ONU 103 typically uses lasers to produce light at 1.3 um within a large optical bandwidth of over 100 nm in upstream 107 direction. The wavelength of the light produced by such lasers may vary with the device distributing the light of the laser, time, temperature, or any other condition.
OLT 101 may service the plurality of ONU 103 through the use of optical power splitter 104 and access platform PON protocols to control the sending and transmission of signal across the shared access facility. Data may be transmitted downstream 106 from OLT 101 to each of ONU 103, and each ONU 103 processes the data destined to it by matching the address at the access protocol transmission unit header. Upstream 107 data from each of the ONU 103 to OLT 101 is transmitted according to access control mechanisms and protocols in the OLT 101, which include a time division multiplexing scheme, in which dedicated transmission time slots are granted to each individual ONU 103, to avoid data collision. As such, transport of information between the Central Office and customer premises depends on the type of the access platform used by the Central Office and customer premises. Further, each OLT 101 at the Central Office requires its own feeder fiber 102 to provide data transmission to and from the plurality of ONUs 103. In addition, a timing algorithm may be used in existing access platforms, which limits the distance between the OLT 101 and ONU 103 to 20 km.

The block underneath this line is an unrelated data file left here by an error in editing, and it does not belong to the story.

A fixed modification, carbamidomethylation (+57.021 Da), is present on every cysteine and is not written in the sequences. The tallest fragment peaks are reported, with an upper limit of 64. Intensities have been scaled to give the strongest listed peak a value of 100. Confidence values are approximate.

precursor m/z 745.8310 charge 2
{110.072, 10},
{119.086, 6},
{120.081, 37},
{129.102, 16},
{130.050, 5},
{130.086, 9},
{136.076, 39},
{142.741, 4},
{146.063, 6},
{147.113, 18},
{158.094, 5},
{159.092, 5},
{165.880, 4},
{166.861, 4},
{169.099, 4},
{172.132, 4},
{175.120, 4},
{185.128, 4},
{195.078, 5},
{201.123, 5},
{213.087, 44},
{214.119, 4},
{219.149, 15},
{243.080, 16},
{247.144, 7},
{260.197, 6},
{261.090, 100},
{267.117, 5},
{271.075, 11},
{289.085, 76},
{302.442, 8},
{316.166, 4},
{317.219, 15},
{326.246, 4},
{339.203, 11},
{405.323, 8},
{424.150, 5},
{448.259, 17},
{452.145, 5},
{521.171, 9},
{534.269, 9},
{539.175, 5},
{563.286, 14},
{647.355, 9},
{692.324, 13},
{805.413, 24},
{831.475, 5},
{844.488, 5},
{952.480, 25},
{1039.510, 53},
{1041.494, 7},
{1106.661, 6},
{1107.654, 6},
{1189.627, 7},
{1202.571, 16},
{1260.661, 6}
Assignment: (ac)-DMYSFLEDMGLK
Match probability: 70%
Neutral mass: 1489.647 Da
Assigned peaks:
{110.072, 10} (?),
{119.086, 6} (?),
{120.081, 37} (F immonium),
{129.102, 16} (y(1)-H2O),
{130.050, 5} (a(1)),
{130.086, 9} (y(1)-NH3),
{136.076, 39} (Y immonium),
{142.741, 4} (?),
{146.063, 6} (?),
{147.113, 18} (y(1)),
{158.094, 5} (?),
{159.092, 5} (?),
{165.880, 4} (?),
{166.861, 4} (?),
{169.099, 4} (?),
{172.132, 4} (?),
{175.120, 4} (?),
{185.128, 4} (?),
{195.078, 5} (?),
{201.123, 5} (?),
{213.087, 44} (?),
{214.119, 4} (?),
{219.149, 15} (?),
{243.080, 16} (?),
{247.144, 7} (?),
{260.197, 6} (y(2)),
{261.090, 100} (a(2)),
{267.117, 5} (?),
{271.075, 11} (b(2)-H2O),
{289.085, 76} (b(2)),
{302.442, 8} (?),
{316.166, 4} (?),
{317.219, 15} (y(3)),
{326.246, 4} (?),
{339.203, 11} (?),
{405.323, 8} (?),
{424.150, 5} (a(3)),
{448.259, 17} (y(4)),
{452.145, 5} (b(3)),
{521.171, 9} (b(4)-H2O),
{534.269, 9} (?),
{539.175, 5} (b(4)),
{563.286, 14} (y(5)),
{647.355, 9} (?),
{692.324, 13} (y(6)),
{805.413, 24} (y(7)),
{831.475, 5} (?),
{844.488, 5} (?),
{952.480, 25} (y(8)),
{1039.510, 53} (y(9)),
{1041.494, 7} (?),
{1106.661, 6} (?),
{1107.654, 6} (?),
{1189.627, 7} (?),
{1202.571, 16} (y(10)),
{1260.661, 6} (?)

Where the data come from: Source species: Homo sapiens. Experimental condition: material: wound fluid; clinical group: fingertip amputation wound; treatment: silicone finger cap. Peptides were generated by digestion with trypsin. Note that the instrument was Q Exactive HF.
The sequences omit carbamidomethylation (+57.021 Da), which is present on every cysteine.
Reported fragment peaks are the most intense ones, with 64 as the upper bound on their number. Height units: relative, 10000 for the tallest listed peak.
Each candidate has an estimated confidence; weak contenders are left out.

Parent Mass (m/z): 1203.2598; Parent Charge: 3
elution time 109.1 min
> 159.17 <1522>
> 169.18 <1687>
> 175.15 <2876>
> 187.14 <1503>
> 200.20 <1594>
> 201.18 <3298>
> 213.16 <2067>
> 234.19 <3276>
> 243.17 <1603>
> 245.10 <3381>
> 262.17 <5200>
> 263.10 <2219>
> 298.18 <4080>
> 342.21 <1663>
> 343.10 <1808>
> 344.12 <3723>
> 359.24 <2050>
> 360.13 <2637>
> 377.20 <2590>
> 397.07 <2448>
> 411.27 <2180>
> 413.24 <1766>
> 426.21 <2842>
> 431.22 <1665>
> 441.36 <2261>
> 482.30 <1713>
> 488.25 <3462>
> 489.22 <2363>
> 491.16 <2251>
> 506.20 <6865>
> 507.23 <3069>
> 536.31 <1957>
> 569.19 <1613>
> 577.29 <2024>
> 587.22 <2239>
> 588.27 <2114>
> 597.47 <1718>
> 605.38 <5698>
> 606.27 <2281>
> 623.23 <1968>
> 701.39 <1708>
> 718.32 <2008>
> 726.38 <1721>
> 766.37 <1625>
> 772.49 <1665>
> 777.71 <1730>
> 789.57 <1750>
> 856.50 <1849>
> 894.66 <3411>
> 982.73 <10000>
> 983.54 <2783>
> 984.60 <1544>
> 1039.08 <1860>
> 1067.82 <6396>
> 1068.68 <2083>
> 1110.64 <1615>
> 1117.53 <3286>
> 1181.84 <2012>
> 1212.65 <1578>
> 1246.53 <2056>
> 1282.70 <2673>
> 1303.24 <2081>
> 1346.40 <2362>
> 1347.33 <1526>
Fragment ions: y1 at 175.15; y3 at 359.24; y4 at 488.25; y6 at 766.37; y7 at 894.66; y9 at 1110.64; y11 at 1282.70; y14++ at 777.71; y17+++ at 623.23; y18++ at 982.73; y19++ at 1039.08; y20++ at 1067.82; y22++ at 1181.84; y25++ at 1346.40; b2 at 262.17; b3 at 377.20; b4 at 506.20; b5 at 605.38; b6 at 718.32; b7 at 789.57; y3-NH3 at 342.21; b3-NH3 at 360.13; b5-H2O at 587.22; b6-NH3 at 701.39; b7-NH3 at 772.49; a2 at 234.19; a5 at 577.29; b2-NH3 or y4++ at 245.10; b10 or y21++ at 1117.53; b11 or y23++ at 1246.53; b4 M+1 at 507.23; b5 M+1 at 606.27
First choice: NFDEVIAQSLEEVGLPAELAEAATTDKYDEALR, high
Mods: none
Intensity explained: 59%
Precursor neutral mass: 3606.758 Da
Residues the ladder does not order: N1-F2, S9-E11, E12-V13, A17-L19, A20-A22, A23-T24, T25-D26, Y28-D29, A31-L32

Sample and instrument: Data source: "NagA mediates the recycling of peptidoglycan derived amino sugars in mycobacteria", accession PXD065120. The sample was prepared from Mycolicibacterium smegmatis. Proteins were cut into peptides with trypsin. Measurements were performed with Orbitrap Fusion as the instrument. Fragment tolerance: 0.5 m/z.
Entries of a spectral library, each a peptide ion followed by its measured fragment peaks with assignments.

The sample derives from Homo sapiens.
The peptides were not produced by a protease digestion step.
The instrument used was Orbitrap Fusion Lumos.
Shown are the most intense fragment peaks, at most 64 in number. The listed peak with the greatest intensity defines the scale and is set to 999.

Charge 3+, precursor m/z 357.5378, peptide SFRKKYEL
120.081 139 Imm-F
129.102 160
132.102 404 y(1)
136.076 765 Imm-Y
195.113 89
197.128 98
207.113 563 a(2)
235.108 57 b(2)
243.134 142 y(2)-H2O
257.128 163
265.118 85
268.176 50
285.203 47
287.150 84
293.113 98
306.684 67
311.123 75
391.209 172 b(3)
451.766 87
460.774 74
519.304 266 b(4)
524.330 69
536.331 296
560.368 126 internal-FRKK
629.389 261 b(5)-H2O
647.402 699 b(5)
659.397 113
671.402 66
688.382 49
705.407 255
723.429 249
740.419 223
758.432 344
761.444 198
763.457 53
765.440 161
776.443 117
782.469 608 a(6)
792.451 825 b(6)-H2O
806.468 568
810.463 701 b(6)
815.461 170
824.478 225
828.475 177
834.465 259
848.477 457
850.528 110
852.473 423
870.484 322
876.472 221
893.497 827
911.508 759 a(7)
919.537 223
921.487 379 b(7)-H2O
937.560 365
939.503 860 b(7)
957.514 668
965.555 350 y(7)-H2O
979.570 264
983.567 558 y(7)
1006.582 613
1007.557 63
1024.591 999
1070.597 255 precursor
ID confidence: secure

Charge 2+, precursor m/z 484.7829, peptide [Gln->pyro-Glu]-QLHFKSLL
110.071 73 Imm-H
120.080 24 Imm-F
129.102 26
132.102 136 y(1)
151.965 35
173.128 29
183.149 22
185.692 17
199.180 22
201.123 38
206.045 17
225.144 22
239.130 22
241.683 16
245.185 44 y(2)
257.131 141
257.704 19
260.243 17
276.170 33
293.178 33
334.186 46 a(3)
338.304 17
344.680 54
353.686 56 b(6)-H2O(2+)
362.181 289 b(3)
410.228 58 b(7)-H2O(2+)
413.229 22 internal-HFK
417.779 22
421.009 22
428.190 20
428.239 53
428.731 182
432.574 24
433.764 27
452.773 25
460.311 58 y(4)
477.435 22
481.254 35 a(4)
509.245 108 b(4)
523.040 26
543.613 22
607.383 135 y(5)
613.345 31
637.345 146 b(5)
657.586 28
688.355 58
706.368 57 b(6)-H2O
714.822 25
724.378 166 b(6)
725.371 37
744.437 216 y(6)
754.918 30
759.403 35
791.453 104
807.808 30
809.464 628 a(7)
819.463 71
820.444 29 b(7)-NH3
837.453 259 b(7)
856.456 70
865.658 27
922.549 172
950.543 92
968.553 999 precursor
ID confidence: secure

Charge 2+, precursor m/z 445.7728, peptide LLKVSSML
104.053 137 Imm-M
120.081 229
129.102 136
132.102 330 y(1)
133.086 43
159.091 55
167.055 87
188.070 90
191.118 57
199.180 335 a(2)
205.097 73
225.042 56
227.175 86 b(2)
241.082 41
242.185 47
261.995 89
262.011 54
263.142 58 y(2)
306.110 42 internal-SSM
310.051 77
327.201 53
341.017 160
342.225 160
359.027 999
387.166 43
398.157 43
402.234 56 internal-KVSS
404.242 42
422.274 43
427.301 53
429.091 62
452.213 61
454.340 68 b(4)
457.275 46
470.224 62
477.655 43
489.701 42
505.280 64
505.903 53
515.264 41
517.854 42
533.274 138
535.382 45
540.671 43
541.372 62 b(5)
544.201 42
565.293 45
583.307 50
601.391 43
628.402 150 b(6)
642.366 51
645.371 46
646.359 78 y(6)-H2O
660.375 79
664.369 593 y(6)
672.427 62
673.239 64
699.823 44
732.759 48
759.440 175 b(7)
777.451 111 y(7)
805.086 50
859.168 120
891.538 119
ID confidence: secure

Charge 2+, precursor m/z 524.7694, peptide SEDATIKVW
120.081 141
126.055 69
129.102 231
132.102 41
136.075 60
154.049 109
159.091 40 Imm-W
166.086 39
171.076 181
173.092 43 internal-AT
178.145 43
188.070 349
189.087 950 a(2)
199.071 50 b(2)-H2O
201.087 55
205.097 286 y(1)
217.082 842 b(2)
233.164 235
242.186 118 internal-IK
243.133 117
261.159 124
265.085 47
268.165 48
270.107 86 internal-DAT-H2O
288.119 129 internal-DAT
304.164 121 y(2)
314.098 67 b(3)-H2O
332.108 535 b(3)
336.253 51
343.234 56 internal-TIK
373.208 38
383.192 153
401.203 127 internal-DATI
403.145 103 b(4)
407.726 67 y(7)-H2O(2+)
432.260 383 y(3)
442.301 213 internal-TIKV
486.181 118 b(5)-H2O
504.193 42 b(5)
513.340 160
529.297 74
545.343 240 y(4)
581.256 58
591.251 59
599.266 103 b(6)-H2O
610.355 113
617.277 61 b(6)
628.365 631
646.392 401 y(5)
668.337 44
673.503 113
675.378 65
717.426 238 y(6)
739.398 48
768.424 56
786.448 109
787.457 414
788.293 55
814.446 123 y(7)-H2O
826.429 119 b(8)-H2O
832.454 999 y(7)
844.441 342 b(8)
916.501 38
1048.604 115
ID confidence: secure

Sharing the same bandwidth between a plurality of ONU 103 in an existing access platforms is not only inefficient, it also can give rise to security issues, because data transmitted from OLT 101 downstream may go to every user. This can produce an additional level of complexity to the data transmission, sometimes requiring scrambling the data code, data encryption, and the like.